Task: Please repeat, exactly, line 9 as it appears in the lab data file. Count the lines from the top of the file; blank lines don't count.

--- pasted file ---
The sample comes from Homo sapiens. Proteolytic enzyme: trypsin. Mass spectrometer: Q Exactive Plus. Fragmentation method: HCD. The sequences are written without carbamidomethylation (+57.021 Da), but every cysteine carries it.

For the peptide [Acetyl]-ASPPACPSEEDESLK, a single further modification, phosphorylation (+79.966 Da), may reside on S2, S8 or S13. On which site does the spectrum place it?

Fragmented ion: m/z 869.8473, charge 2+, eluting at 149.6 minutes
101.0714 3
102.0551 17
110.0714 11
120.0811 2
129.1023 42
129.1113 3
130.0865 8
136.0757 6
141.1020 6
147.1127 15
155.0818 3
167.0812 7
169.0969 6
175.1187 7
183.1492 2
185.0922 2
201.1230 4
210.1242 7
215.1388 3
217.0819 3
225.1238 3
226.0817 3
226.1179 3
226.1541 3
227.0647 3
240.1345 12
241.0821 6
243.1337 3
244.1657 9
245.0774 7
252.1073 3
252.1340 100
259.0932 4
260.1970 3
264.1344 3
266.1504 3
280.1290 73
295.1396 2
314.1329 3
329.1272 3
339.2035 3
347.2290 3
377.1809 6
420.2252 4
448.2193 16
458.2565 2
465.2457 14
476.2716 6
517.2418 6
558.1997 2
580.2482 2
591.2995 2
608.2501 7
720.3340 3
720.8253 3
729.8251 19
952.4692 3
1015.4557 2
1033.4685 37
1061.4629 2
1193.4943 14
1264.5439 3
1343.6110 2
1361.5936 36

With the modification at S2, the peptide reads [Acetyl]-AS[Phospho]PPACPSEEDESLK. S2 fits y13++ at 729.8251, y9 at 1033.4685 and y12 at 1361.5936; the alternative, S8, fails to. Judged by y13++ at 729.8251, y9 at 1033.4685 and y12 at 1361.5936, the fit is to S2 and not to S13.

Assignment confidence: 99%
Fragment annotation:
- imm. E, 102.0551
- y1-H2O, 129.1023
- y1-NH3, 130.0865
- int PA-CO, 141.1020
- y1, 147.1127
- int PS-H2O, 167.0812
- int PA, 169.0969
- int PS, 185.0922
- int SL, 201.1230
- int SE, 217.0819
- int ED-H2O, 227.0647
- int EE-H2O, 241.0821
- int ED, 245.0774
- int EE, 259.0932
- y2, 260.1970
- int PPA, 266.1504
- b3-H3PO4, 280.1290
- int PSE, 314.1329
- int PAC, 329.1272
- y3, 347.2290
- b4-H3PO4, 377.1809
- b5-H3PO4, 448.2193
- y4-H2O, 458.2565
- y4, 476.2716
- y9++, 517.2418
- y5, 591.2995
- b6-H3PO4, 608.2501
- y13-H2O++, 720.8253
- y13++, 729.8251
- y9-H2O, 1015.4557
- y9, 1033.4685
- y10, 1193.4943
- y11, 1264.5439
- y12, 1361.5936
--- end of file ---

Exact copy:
129.1113 3